Construction workers understand that they are working in an industry that carries with it a wide variety of risks. From workplace injuries to work-related illnesses, construction sites can be considered unsafe work environments. Nonetheless, much has been done over the years to reduce the dangers associated with the construction industry. While training and safety equipment have worked to reduce those harmed or impacted by worksite dangers, this unfortunately has not worked to prevent some of the most deadly dangers at construction sites.
According to the Centers for Disease Control and Prevention, falls are the number one cause of fatalities among construction workers. These fatal injuries account for one-third of the on-the-job deaths in the construction industry. Because of the high rate of fatal falls, the National Campaign to Prevent Falls in Construction was implemented back in 2012. This campaign not only encourages those within the industry to work safely, but it also emphasizes the importance of using the right equipment to reduce falls.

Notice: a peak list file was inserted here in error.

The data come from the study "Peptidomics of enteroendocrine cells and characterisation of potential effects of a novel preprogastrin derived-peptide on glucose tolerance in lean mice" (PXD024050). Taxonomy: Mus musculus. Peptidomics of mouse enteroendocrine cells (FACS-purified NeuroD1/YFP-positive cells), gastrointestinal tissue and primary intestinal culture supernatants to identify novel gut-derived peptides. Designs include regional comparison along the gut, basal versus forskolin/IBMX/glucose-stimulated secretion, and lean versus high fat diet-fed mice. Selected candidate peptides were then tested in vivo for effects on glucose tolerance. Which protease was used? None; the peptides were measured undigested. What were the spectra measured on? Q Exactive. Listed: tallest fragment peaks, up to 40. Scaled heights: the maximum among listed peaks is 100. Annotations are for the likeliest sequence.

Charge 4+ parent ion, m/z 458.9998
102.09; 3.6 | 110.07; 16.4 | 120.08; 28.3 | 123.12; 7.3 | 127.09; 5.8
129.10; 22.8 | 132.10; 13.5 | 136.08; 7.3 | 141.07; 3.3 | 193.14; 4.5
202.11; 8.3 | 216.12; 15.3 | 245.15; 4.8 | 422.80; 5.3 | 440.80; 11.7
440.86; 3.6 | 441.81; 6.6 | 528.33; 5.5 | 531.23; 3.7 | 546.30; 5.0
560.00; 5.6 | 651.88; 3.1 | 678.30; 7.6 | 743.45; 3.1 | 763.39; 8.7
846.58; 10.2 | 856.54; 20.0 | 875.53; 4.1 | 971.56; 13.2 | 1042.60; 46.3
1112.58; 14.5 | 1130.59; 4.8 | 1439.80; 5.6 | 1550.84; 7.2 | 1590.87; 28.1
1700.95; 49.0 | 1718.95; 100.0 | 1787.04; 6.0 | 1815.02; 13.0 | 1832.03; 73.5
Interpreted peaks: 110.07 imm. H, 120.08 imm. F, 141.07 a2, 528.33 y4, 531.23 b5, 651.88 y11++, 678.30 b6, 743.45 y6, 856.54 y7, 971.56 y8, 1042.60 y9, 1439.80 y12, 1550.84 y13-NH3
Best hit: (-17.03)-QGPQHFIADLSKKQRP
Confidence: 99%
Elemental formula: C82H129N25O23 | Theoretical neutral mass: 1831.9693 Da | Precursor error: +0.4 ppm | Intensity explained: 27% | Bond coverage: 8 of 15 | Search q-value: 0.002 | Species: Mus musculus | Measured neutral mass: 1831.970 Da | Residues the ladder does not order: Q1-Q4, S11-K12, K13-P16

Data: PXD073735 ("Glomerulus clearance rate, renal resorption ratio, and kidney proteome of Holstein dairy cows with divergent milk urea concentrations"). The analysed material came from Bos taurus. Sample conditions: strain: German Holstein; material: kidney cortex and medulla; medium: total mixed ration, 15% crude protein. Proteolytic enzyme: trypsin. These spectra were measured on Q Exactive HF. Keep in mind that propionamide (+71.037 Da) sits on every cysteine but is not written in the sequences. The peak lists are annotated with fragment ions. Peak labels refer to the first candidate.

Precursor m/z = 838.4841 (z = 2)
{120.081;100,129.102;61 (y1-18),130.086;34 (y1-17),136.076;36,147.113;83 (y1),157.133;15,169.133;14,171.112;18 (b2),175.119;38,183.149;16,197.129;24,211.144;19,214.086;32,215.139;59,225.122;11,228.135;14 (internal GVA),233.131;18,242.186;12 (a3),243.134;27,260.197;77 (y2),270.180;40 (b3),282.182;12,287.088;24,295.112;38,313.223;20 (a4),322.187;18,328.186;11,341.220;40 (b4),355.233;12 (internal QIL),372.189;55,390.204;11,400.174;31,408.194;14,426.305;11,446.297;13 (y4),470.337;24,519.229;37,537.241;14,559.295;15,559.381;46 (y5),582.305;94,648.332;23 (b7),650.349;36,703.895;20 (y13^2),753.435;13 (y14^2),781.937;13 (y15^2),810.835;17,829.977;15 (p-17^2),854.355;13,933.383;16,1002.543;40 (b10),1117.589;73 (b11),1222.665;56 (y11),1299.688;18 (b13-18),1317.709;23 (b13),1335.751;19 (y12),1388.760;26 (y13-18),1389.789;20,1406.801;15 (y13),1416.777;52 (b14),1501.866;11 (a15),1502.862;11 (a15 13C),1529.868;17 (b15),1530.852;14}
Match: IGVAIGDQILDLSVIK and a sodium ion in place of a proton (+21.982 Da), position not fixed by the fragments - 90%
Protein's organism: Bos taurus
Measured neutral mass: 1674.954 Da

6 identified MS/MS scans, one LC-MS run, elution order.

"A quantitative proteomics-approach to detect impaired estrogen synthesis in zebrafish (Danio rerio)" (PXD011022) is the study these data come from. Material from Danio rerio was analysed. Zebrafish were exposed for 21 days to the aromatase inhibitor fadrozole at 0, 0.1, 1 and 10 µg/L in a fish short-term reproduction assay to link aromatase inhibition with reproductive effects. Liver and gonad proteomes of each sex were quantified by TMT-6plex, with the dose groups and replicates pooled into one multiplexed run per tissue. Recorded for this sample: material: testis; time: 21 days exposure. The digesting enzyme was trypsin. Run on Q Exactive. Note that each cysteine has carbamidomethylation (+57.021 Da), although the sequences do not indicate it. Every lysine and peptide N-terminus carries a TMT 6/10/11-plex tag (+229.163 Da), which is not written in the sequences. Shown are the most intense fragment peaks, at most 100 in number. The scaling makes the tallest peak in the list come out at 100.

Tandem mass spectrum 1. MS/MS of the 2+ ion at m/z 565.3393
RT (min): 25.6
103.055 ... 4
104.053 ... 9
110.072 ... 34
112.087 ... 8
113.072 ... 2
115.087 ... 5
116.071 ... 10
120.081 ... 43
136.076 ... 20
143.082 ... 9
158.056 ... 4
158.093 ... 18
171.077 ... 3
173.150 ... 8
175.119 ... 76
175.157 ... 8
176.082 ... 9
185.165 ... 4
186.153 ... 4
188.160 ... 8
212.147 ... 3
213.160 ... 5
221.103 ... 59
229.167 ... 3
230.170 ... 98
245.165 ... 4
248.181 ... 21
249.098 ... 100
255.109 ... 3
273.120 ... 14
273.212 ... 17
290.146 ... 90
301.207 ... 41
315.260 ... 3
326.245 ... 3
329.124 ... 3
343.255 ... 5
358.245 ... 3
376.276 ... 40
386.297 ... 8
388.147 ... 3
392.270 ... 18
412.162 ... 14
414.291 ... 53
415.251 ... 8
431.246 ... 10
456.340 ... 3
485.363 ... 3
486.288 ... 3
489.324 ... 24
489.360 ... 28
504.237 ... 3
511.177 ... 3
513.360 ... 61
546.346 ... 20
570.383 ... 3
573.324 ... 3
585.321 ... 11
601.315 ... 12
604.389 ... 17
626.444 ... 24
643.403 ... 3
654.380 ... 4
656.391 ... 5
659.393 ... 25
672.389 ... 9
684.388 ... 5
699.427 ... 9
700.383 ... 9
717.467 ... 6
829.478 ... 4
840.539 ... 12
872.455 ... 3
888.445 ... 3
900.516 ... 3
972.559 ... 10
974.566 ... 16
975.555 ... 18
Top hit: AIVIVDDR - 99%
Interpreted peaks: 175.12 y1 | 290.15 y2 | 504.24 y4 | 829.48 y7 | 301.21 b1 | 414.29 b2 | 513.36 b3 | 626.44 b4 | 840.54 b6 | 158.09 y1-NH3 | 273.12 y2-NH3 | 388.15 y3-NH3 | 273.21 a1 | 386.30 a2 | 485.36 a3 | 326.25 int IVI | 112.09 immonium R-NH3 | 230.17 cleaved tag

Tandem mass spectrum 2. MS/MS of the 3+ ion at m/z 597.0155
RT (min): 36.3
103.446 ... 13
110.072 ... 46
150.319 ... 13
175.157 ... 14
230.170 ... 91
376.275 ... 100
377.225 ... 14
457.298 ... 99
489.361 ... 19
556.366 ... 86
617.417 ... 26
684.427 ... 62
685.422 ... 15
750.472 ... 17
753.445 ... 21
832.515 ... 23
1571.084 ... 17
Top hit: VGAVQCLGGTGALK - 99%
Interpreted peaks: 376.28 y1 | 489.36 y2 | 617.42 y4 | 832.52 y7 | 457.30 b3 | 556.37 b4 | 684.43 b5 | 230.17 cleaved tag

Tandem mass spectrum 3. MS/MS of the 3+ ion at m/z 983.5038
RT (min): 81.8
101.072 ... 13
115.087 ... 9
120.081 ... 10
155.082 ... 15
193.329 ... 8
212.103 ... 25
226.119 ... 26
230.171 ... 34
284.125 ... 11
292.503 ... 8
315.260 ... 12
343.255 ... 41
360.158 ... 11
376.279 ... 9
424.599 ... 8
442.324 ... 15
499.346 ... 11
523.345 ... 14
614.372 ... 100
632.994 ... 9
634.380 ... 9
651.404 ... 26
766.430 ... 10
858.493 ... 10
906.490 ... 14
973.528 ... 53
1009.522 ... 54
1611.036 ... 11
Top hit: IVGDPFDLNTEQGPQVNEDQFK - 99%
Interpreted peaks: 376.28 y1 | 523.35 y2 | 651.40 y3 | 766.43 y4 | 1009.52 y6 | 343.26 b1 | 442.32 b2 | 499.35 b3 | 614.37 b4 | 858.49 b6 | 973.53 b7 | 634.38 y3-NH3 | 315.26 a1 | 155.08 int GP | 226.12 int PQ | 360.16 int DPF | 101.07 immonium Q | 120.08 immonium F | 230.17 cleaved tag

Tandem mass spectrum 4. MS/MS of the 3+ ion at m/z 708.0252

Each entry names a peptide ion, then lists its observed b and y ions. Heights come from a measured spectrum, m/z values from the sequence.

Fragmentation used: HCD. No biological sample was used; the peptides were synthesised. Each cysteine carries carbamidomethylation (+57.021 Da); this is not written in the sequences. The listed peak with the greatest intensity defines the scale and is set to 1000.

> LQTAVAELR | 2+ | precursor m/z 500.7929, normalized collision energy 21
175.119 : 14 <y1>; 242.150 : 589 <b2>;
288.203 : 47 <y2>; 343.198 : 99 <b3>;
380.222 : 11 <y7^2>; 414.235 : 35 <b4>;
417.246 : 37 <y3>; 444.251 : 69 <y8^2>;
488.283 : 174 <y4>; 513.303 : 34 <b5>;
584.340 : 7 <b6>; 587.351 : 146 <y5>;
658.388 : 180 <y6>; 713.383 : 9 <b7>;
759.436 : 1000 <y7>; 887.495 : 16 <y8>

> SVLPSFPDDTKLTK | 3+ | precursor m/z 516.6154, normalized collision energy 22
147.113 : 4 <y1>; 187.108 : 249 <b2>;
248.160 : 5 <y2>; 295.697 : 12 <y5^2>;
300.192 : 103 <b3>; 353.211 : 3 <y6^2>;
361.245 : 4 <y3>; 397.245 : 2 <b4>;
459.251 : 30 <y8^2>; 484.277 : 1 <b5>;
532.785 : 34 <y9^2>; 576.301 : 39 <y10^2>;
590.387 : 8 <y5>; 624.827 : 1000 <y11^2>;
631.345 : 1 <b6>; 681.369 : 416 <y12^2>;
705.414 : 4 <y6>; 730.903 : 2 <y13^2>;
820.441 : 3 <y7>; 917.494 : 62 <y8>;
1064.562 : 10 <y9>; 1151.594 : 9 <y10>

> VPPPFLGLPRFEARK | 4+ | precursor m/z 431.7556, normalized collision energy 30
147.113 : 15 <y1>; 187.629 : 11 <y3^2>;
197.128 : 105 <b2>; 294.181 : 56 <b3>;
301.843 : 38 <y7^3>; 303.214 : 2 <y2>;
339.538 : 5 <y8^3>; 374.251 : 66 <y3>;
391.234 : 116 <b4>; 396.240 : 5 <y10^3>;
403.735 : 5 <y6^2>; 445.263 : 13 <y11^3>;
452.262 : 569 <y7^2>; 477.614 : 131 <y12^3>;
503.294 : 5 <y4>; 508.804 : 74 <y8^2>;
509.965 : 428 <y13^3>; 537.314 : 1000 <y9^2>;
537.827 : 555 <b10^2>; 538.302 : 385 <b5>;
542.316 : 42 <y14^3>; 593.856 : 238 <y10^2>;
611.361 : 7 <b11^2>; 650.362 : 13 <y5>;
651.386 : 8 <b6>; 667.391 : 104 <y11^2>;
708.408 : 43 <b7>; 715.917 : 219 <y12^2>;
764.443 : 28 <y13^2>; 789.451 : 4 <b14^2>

What factors lead to falls on construction sites? Roofs, ladders and scaffolds all pose serious risks to construction workers. With out the proper safety equipment and training, construction workers could suffer a serious fall. Workers not only need to understand how they can do their job safely but also understand the steps they can take to prevent falls.
Contractors and workers should continually plan to talk before a job and how they plan to work safely at heights. Additionally, contractors should and must provide the right equipment for when workers are working at heights, ensuring that they use the proper equipment. Finally, any time safety equipment is to be used or is added, workers need to be trained on how to use them.
The lack of training and use of fall prevention equipment are major factors when it comes to construction site falls. Thus, those harmed in a fall should understand their rights. Workers' compensation benefits are available to those harmed on-the-job. Additionally, family members of deceased workers have the ability to collect these benefits. Thus, it is important to understand how to apply for these benefits and how they could offset damages such as medical bills, lost wages and even funeral costs.
Source: Cdc.gov, "Construction Safety And Health," accessed on Oct. 22, 2017